A begging to a beggar’s door.
In a different style are the following stanzas prefixed to his
Basia sive Strena Cal. Jan. Lond. 1605, 4to. They are addressed
"To the most worshipful and worthy Sir James Hay, Gentleman of
his Majesty’s bedchamber."
When Janus’ keys unlocks the gates above,
And throws more age on our sublunar lands,
I sacrifice with flames of fervent love
These hecatombs of kisses to thy hands.
Their worth is small, but thy deserts are such,
They’ll pass in worth, if once thy shrine they touch.
Laugh but on them, and then they will compare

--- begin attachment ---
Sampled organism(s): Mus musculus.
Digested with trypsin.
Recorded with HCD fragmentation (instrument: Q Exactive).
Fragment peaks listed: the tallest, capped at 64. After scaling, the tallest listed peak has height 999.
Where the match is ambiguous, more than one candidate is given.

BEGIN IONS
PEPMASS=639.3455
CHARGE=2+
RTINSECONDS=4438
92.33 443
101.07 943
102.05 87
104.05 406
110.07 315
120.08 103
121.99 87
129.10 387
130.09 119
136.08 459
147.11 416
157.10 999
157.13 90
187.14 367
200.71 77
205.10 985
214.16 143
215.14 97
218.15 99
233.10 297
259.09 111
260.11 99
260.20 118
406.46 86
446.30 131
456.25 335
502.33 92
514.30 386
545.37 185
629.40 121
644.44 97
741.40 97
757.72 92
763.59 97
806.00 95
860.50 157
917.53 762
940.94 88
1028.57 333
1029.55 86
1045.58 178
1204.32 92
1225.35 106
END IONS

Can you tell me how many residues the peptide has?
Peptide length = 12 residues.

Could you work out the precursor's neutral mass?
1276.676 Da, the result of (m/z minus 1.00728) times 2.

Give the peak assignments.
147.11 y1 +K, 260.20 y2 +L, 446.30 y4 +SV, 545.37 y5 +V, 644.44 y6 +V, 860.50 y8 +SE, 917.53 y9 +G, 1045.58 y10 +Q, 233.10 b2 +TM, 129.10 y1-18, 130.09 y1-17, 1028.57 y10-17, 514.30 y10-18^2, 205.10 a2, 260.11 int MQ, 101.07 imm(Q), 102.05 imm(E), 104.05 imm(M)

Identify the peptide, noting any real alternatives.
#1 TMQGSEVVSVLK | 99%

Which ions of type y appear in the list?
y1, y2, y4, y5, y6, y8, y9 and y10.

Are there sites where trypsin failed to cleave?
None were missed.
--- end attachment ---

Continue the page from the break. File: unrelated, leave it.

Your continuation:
With all the harvest of th’ Arabian fields,
With all the pride of that perfumed air
Which winged troops of musked Zephyrs yields,
When with their breath they embalm the Elysian plain,
And make the flow’rs reflect those scents again.
Yea, they will be more sweet in their conceit
Than Venus’ kisses spent on Adon’s wounds,
Than those wherewith pale Cynthia did entreat
The lovely shepherd of the Latmian bounds,
And more than those which Jove’s ambrosial mouth
Prodigalized upon the Trojan youth.
I know they cannot such acceptance find,
If rigour censure their uncourtly frame;
But thou art courteous, and wilt call to mind
Th’ excuse which shields both me and them from blame;
My Muse was but a novice into this,
And, being virgin, scarce well taught to kiss.
A panegyrical sonnet by Ayton occurs among ‘The Poetical Essays
of Alexander Craige, Scotobritane,’ sig. F. 3. London 1604, 4to.